Monday, June 25, 2012
American Ballet Theater – Mendelssohn’s The Dream; Stravinsky’s Firebird. June 23, 2012.
Metropolitan Opera House at Lincoln Center – Dress Circle (Seat C125, $75.)
Choreography by Frederick Ashton
Music by Felix Mendelssohn-Bartholdy, arranged by John Lanchbery
Staged by Anthony Dowell with Christopher Carr
Sets and costumes by David Walker
Lighting design by John B. Read
Conductor – Ormsby Wilkins; Titania – Xiomara Reyes, Oberon – Cory Stearns, Puck – Herman Cornejo, Bottom – Alexei Agoudine, Helena – Marica Riccetto, Hermia – Stella Abrera, Demetrius – Sascha Radetsky, Lysander – Jared Matthewsa.
The Young People’s Chorus of New York City, Francisco J. Nunez, artistic director.
Jody Sheinbaum, solo soprano; Lindsay Bogaty, solo mezzo-soprano.
Choreography by Alexei Ratmansky
Music by Igor Stravinsky (“L’Oiseau de Feu”)
Scenery by Simon Pastukh
Costumes by Galina Solovyeva, costume consultant: Holly Hynes
Lighting by Brad Fields
Projections designed by Wendall Harrington
Conductor – Charles Barker; Firebird – Natalia Osipova, Ivan – Marcelo Gomes, Maiden – Simone Messmer, Kaschei – David Hallberg
Firebird story. Ivan is looking for his lost love and hides when he sees a flock of firebirds. He captures one and gets a magical feather to be used to summon the firebird when he is in danger. A group of maidens under spell then appears, and Ivan is drawn to one of them. As they come together the evil sorcerer Kaschei appears to harm them. Ivan uses the feather to summon the firebird, who leads everyone to dance until they collapse. The firebird then struggles with Kaschei, who seduces the maiden. The firebird helps Ivan break the spell by shattering an egg that contains Kaschei’s soul and power, and Kaschei dies. The maidens awake and are liberated.
We got a double-header today. Both on paper should be quite interesting, Mendelssohn’s Midsummer Night’s Dream and Stravinsky’s Firebird. The cast and the conductor were different, the same orchestra performed in both ballets.
First, The Dream. I couldn’t find any synopsis or reference to the story. “Luckily” we saw The Enchanted Island recently, so we were somewhat familiar with the characters (although sometimes it is difficult to decide who belongs in The Dream or The Tempest.) My conjecture is that the ballet isn’t trying to tell the whole Shakespeare story, and I found it difficult to guess what scenes were being depicted during the performance. You know there are these two pairs of lovers who may or may not be getting married (well, the wedding march is included), you wonder what this cupid-like character (Puck, and boy, could he jump) and little child (Changeling) are doing there, and you cringe at how Mendelssohn’s music is botched in the arrangement. To boot, the dances didn’t look all that compelling. Perhaps ABT expects its audience knows their Shakespeare, or perhaps it thinks the staging and dances are compelling enough that no explanation is necessary, or perhaps it is just incompetent. I probably would have trouble keeping up when I am at my sharpest; and today isn’t one of them since I just returned from Hong Kong two days ago and have not been getting enough sleep.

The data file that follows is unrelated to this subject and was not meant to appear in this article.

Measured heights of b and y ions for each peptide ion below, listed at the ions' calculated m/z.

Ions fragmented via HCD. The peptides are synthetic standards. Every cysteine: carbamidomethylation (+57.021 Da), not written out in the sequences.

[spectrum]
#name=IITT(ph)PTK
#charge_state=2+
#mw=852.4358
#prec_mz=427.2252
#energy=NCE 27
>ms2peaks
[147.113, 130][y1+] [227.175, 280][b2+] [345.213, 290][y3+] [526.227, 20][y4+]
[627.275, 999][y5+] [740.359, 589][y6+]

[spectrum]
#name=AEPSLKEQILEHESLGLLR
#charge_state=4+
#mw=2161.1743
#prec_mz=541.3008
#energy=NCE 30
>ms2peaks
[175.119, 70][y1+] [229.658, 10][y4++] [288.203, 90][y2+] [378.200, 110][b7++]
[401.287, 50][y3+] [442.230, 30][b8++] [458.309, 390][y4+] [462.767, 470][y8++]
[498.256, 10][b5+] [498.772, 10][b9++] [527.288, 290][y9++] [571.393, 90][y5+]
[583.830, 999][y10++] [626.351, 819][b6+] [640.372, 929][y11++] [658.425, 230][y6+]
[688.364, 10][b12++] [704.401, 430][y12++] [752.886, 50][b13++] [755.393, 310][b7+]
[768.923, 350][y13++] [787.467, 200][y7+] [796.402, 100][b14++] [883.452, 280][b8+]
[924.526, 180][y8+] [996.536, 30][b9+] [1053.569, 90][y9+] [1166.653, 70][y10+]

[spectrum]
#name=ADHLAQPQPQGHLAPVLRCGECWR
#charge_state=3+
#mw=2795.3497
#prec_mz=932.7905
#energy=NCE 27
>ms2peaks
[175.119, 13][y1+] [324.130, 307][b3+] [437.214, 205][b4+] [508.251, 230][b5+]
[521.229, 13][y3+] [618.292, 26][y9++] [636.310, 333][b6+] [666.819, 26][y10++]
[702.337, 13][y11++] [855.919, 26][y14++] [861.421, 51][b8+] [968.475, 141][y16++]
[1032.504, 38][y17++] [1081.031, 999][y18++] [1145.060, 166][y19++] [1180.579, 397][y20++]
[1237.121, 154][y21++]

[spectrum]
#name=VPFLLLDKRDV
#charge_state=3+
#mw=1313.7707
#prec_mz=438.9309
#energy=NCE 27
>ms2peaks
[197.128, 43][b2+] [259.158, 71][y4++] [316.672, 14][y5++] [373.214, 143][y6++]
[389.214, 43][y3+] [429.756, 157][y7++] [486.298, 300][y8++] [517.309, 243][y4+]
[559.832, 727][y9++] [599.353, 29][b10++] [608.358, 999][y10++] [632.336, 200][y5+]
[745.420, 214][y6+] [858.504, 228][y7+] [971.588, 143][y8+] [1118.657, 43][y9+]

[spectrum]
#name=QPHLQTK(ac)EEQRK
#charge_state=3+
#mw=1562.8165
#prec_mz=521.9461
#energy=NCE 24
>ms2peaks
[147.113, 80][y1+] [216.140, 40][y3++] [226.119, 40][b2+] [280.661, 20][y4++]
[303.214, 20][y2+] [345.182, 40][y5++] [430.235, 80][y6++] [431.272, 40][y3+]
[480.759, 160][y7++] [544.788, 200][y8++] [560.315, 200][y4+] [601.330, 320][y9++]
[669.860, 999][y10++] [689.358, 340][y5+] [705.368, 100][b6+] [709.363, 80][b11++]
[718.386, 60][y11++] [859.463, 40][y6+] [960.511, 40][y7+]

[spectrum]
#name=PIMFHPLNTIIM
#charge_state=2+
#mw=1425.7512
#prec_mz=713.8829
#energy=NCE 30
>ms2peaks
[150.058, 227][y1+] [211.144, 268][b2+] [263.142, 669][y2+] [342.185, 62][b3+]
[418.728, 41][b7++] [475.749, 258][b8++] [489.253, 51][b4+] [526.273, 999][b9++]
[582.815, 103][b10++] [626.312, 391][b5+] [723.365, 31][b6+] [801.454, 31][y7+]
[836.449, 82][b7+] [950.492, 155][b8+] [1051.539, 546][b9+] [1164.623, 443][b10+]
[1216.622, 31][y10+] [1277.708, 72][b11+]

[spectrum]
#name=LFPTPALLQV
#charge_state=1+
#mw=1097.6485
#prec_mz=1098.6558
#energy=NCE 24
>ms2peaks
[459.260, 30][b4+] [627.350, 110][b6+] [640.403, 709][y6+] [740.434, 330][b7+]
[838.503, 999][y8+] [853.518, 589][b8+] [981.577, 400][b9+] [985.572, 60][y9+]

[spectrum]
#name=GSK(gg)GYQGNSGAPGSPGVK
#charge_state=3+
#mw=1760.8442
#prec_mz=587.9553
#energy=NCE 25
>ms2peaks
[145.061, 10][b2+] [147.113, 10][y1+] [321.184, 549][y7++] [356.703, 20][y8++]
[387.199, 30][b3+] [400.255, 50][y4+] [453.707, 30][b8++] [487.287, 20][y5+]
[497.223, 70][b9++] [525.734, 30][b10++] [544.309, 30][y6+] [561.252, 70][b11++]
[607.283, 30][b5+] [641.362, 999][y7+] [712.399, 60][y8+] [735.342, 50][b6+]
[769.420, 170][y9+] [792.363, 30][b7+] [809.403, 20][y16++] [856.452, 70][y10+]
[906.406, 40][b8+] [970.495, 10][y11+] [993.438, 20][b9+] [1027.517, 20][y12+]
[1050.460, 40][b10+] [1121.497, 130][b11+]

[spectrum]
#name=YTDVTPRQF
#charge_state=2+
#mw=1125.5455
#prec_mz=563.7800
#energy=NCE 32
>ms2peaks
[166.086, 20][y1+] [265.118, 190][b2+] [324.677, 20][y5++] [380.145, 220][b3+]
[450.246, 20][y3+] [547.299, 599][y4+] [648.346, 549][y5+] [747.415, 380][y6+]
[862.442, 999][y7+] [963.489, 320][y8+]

The Firebird worked out much better for me. I learned from Prokofiev’s Romeo and Juliet that a composer would extract Orchestral Suites from music he wrote for the ballet. That tidbit came in handy today since I didn’t have to wonder why the ballet music sounded different from what I remembered of prior orchestral performances I heard. (For the record, I did hear the complete ballet in April, 2008.) While we are on this subject, the music for this ballet sounded much fuller than The Dream, perhaps due to its not having been tainted by the ubiquitous arranger.
The colors were certainly nice. The costumes for the firebirds, the maidens, and Koschei evoke the appropriate images. Anne also remarked the scenery reminds one of Chagall, who actually did the scenery and costumes by Marc Chagall.
With a story to follow, things certainly made a lot more sense. Hallberg, whom we saw two weeks ago as Onegin, played the role of the evil Kaschei very well. Ivan, however, didn’t leave a lasting impression, as I write this two days after the performance.
Overall, the evening had a lot of potential to showcase what great ballet can be: choreography, scenery, costumes, and music. Despite some of the highlights, it failed.
The New York Times Review goes into great detail about The Dream, which it raves about, and pans in a few short paragraphs The Firebird, going as far as calling it “Alexei Ratmansky’s new comic psychodrama.”